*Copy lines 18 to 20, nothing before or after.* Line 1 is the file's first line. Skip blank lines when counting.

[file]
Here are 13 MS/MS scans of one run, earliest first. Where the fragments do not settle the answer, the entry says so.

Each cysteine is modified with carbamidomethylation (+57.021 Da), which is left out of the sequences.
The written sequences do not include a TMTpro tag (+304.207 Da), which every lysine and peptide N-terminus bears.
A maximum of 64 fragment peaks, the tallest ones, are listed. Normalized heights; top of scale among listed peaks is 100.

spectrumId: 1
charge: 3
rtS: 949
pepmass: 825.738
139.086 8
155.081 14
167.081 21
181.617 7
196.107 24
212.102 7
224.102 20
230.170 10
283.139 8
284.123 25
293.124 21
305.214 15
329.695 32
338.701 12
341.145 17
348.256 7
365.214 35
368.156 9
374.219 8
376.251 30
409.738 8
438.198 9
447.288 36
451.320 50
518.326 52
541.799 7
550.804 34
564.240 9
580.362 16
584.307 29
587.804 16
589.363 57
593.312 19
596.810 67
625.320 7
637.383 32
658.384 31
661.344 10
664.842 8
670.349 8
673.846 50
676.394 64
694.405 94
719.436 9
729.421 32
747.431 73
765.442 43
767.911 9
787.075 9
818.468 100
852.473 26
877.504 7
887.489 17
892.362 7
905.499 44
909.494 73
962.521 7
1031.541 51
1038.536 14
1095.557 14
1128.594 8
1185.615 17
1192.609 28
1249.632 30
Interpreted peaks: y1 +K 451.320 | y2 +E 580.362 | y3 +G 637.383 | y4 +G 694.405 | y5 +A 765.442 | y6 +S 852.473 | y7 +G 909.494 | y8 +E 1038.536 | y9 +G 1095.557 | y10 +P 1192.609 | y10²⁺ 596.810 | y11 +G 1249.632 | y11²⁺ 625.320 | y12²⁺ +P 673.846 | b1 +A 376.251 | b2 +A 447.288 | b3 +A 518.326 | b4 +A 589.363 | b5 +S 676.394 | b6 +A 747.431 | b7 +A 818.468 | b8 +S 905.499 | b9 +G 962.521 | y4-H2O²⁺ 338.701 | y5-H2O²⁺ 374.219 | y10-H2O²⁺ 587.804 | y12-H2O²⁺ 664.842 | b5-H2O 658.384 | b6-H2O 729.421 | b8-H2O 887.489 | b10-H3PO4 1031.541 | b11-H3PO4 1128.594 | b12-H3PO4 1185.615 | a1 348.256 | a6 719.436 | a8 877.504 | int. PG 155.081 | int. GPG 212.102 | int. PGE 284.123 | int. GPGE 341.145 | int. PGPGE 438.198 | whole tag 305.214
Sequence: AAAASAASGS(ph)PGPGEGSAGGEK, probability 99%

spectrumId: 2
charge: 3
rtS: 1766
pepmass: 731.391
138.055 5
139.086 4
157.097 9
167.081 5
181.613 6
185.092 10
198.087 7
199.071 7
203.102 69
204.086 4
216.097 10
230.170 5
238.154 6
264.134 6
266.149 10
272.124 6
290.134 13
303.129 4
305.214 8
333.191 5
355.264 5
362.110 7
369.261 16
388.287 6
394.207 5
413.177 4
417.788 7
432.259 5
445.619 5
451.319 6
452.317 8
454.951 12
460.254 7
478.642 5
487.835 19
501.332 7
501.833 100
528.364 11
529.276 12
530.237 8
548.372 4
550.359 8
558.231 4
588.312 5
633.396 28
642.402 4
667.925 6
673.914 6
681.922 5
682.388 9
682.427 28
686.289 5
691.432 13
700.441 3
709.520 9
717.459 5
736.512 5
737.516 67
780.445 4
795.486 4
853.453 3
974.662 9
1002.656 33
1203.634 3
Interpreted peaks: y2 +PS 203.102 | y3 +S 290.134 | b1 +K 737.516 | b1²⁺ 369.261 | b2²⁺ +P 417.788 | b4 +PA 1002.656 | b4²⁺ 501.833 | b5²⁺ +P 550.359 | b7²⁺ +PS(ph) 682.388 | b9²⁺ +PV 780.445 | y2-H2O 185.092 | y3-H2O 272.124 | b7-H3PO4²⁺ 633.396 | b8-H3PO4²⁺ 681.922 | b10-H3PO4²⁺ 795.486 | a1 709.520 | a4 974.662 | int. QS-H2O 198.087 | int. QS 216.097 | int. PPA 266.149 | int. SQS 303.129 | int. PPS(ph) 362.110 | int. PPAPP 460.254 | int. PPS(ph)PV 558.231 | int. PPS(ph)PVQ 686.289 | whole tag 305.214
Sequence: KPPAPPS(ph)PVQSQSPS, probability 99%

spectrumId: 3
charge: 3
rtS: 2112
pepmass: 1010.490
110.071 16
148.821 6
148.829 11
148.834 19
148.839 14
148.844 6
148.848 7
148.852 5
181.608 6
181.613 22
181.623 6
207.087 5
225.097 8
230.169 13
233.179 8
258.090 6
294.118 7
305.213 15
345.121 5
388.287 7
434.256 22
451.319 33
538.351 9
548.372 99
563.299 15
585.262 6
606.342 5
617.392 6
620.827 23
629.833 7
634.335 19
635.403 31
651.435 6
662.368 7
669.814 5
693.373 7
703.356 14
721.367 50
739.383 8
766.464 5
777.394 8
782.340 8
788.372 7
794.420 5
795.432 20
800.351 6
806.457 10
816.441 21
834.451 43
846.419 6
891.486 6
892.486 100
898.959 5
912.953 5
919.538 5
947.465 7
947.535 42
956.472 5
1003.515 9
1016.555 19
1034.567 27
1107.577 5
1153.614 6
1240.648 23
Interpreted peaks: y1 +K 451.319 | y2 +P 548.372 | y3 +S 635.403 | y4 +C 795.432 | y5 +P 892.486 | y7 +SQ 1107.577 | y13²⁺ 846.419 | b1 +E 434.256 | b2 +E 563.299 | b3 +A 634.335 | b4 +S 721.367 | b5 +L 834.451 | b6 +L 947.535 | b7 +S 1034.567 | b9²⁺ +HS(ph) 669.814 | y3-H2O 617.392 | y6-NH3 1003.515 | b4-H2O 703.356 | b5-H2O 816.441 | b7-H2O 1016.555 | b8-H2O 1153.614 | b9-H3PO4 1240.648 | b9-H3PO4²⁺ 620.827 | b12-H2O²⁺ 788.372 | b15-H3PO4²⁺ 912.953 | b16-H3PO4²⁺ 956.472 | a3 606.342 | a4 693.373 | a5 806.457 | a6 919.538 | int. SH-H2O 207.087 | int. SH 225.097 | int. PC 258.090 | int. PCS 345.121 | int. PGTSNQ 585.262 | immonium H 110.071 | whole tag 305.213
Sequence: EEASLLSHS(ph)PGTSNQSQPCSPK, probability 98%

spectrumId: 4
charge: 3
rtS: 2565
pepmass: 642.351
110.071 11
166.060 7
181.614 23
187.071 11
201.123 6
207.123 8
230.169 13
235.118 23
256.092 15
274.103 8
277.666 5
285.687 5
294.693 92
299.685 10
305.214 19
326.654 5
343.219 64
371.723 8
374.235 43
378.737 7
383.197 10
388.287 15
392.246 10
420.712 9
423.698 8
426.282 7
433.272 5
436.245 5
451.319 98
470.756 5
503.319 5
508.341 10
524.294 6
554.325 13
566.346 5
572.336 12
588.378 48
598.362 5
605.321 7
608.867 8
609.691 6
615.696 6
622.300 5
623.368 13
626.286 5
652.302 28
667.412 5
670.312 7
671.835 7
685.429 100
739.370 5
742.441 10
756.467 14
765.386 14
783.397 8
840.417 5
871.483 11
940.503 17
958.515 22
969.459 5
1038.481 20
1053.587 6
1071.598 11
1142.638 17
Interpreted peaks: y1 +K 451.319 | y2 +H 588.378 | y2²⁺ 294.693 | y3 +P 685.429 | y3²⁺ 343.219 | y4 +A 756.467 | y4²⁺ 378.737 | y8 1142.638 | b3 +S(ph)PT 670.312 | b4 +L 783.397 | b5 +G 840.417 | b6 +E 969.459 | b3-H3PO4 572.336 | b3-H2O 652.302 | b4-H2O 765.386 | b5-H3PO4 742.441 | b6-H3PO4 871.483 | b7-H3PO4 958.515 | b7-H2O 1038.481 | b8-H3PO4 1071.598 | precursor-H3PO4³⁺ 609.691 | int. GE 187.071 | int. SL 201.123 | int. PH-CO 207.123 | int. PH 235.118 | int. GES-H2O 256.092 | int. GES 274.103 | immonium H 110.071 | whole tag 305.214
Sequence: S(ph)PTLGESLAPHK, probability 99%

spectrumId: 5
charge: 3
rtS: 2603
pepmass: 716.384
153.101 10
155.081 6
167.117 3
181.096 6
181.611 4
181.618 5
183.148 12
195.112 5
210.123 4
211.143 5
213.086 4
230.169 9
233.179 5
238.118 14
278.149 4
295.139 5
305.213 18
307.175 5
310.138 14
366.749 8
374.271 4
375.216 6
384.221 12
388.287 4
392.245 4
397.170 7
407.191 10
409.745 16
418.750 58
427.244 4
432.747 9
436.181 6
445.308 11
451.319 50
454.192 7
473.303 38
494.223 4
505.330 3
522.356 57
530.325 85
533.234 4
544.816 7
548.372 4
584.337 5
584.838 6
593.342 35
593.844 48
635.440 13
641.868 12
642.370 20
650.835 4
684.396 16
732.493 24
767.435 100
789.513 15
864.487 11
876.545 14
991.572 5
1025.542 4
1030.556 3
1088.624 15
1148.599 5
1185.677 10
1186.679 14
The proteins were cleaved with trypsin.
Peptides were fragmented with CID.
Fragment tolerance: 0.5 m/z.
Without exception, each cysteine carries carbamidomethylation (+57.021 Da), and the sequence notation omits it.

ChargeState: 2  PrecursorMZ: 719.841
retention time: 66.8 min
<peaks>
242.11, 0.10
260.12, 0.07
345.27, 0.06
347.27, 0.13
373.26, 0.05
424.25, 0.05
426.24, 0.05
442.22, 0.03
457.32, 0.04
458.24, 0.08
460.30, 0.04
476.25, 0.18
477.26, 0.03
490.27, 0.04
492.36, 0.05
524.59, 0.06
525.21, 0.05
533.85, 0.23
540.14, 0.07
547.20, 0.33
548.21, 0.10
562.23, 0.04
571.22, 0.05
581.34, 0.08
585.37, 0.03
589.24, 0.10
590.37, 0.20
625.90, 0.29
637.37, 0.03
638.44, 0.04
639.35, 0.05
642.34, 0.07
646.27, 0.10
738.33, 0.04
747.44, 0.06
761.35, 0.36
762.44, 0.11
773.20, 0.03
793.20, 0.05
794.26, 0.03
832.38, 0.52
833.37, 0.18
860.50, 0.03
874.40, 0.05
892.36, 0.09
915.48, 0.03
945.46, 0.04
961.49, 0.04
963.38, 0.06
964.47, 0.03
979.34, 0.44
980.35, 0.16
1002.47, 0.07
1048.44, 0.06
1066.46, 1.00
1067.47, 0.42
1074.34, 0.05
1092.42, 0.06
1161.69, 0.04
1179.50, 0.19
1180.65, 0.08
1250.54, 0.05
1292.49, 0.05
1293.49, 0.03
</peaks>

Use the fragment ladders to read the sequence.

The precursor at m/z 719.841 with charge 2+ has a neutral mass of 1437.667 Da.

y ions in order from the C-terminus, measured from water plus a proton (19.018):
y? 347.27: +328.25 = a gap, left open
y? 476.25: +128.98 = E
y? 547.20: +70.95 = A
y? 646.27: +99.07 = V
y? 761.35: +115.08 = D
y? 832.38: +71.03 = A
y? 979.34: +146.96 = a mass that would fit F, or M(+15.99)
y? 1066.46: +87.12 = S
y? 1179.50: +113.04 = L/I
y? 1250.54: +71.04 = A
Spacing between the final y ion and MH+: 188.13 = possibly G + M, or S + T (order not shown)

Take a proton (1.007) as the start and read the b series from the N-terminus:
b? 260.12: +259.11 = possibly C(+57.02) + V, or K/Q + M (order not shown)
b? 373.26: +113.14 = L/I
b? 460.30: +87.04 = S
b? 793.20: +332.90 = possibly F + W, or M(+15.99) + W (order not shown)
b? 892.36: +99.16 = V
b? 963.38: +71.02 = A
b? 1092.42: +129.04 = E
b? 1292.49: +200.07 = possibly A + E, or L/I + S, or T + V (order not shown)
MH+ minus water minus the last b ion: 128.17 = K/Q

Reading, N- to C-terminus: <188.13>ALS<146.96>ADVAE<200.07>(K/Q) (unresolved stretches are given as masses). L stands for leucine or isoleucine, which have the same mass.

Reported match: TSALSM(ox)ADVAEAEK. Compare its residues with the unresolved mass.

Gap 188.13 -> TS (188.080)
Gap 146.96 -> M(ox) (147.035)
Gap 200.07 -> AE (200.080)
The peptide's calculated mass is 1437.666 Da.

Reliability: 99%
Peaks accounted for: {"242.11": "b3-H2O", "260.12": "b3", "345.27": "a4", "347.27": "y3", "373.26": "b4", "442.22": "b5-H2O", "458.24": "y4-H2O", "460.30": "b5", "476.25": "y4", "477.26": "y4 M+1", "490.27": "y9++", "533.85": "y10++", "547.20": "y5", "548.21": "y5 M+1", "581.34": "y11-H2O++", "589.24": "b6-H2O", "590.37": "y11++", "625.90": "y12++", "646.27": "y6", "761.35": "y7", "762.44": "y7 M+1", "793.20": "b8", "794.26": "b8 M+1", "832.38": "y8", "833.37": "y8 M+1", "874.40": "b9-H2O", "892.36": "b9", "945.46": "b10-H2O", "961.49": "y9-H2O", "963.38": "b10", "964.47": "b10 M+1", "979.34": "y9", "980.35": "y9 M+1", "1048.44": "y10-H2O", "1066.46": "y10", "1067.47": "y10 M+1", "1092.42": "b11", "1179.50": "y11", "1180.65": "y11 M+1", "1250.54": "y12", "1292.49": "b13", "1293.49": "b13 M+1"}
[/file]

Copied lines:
284.123 25
293.124 21
305.214 15